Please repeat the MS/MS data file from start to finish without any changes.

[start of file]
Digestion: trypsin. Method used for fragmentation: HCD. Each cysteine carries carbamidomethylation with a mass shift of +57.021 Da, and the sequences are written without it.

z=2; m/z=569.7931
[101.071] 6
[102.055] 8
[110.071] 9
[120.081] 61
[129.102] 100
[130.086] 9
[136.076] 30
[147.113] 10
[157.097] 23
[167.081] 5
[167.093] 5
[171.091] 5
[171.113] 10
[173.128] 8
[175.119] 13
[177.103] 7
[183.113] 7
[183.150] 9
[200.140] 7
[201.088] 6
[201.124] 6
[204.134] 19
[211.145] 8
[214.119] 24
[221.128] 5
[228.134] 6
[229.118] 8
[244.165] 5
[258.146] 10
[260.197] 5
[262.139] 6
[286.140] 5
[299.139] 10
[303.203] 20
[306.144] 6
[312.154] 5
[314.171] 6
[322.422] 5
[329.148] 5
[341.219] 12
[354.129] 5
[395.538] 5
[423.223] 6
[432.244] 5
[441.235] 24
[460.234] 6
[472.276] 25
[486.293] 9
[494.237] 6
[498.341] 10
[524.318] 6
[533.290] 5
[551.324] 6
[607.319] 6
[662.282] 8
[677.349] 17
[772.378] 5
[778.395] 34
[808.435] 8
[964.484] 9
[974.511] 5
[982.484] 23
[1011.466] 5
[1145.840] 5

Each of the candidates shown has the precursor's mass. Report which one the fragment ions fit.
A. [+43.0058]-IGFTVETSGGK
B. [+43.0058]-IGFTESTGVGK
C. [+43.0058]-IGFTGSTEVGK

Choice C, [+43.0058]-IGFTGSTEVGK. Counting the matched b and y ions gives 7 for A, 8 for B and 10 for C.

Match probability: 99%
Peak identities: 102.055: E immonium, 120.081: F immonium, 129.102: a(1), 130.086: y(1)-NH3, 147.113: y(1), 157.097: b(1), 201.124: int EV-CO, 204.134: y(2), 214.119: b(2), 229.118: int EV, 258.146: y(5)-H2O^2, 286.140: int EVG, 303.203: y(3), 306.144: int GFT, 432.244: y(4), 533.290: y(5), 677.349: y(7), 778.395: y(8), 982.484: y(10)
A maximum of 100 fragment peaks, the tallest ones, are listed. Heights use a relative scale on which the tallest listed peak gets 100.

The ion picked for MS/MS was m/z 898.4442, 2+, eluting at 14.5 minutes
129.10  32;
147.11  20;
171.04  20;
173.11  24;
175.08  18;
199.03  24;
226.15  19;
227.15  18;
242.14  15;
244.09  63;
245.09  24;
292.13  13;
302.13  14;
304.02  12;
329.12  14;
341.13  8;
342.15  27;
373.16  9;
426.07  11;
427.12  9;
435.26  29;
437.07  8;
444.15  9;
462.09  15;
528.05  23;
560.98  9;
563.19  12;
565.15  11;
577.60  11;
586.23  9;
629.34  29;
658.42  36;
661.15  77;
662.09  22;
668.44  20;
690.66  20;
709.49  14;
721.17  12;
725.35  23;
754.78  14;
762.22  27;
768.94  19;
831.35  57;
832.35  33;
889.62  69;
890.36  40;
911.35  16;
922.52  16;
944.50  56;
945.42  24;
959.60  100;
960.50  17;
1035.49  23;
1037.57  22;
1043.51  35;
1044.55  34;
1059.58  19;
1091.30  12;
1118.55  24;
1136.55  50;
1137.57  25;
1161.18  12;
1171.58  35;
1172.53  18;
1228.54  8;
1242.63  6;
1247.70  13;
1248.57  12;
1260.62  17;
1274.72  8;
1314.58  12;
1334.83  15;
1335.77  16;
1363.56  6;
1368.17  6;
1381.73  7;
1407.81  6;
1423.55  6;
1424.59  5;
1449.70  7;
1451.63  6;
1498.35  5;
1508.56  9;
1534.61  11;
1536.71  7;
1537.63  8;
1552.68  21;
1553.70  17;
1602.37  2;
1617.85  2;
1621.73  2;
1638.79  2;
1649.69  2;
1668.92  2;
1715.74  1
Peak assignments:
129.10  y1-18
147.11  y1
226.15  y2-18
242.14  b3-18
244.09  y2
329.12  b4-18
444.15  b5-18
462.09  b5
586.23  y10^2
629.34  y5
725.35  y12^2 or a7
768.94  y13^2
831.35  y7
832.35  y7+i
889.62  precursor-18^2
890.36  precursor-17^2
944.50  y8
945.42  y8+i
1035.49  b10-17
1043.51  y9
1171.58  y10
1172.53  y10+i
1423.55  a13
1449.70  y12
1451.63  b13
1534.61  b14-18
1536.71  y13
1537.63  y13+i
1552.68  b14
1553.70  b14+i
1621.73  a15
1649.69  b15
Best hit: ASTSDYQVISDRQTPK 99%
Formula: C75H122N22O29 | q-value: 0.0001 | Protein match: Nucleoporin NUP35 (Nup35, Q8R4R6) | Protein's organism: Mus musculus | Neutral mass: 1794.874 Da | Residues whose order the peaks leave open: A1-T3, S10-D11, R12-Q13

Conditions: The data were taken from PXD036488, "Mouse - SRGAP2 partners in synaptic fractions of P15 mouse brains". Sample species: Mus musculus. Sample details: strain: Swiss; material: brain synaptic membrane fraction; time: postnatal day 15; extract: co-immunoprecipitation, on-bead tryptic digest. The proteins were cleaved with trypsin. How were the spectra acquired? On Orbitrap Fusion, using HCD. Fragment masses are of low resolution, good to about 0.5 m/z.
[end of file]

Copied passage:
Digestion: trypsin. Method used for fragmentation: HCD. Each cysteine carries carbamidomethylation with a mass shift of +57.021 Da, and the sequences are written without it.

z=2; m/z=569.7931
[101.071] 6
[102.055] 8
[110.071] 9
[120.081] 61
[129.102] 100
[130.086] 9
[136.076] 30
[147.113] 10
[157.097] 23
[167.081] 5
[167.093] 5
[171.091] 5
[171.113] 10
[173.128] 8
[175.119] 13
[177.103] 7
[183.113] 7
[183.150] 9
[200.140] 7
[201.088] 6
[201.124] 6
[204.134] 19
[211.145] 8
[214.119] 24
[221.128] 5
[228.134] 6
[229.118] 8
[244.165] 5
[258.146] 10
[260.197] 5
[262.139] 6
[286.140] 5
[299.139] 10
[303.203] 20
[306.144] 6
[312.154] 5
[314.171] 6
[322.422] 5
[329.148] 5
[341.219] 12
[354.129] 5
[395.538] 5
[423.223] 6
[432.244] 5
[441.235] 24
[460.234] 6
[472.276] 25
[486.293] 9
[494.237] 6
[498.341] 10
[524.318] 6
[533.290] 5
[551.324] 6
[607.319] 6
[662.282] 8
[677.349] 17
[772.378] 5
[778.395] 34
[808.435] 8
[964.484] 9
[974.511] 5
[982.484] 23
[1011.466] 5
[1145.840] 5

Each of the candidates shown has the precursor's mass. Report which one the fragment ions fit.
A. [+43.0058]-IGFTVETSGGK
B. [+43.0058]-IGFTESTGVGK
C. [+43.0058]-IGFTGSTEVGK

Choice C, [+43.0058]-IGFTGSTEVGK. Counting the matched b and y ions gives 7 for A, 8 for B and 10 for C.

Match probability: 99%
Peak identities: 102.055: E immonium, 120.081: F immonium, 129.102: a(1), 130.086: y(1)-NH3, 147.113: y(1), 157.097: b(1), 201.124: int EV-CO, 204.134: y(2), 214.119: b(2), 229.118: int EV, 258.146: y(5)-H2O^2, 286.140: int EVG, 303.203: y(3), 306.144: int GFT, 432.244: y(4), 533.290: y(5), 677.349: y(7), 778.395: y(8), 982.484: y(10)
A maximum of 100 fragment peaks, the tallest ones, are listed. Heights use a relative scale on which the tallest listed peak gets 100.

The ion picked for MS/MS was m/z 898.4442, 2+, eluting at 14.5 minutes
129.10  32;
147.11  20;
171.04  20;
173.11  24;
175.08  18;
199.03  24;
226.15  19;
227.15  18;
242.14  15;
244.09  63;
245.09  24;
292.13  13;
302.13  14;
304.02  12;
329.12  14;
341.13  8;
342.15  27;
373.16  9;
426.07  11;
427.12  9;
435.26  29;
437.07  8;
444.15  9;
462.09  15;
528.05  23;
560.98  9;
563.19  12;
565.15  11;
577.60  11;
586.23  9;
629.34  29;
658.42  36;
661.15  77;
662.09  22;
668.44  20;
690.66  20;
709.49  14;
721.17  12;
725.35  23;
754.78  14;
762.22  27;
768.94  19;
831.35  57;
832.35  33;
889.62  69;
890.36  40;
911.35  16;
922.52  16;
944.50  56;
945.42  24;
959.60  100;
960.50  17;
1035.49  23;
1037.57  22;
1043.51  35;
1044.55  34;
1059.58  19;
1091.30  12;
1118.55  24;
1136.55  50;
1137.57  25;
1161.18  12;
1171.58  35;
1172.53  18;
1228.54  8;
1242.63  6;
1247.70  13;
1248.57  12;
1260.62  17;
1274.72  8;
1314.58  12;
1334.83  15;
1335.77  16;
1363.56  6;
1368.17  6;
1381.73  7;
1407.81  6;
1423.55  6;
1424.59  5;
1449.70  7;
1451.63  6;
1498.35  5;
1508.56  9;
1534.61  11;
1536.71  7;
1537.63  8;
1552.68  21;
1553.70  17;
1602.37  2;
1617.85  2;
1621.73  2;
1638.79  2;
1649.69  2;
1668.92  2;
1715.74  1
Peak assignments:
129.10  y1-18
147.11  y1
226.15  y2-18
242.14  b3-18
244.09  y2
329.12  b4-18
444.15  b5-18
462.09  b5
586.23  y10^2
629.34  y5
725.35  y12^2 or a7
768.94  y13^2
831.35  y7
832.35  y7+i
889.62  precursor-18^2
890.36  precursor-17^2
944.50  y8
945.42  y8+i
1035.49  b10-17
1043.51  y9
1171.58  y10
1172.53  y10+i
1423.55  a13
1449.70  y12
1451.63  b13
1534.61  b14-18
1536.71  y13
1537.63  y13+i
1552.68  b14
1553.70  b14+i
1621.73  a15
1649.69  b15
Best hit: ASTSDYQVISDRQTPK 99%
Formula: C75H122N22O29 | q-value: 0.0001 | Protein match: Nucleoporin NUP35 (Nup35, Q8R4R6) | Protein's organism: Mus musculus | Neutral mass: 1794.874 Da | Residues whose order the peaks leave open: A1-T3, S10-D11, R12-Q13

Conditions: The data were taken from PXD036488, "Mouse - SRGAP2 partners in synaptic fractions of P15 mouse brains". Sample species: Mus musculus. Sample details: strain: Swiss; material: brain synaptic membrane fraction; time: postnatal day 15; extract: co-immunoprecipitation, on-bead tryptic digest. The proteins were cleaved with trypsin. How were the spectra acquired? On Orbitrap Fusion, using HCD. Fragment masses are of low resolution, good to about 0.5 m/z.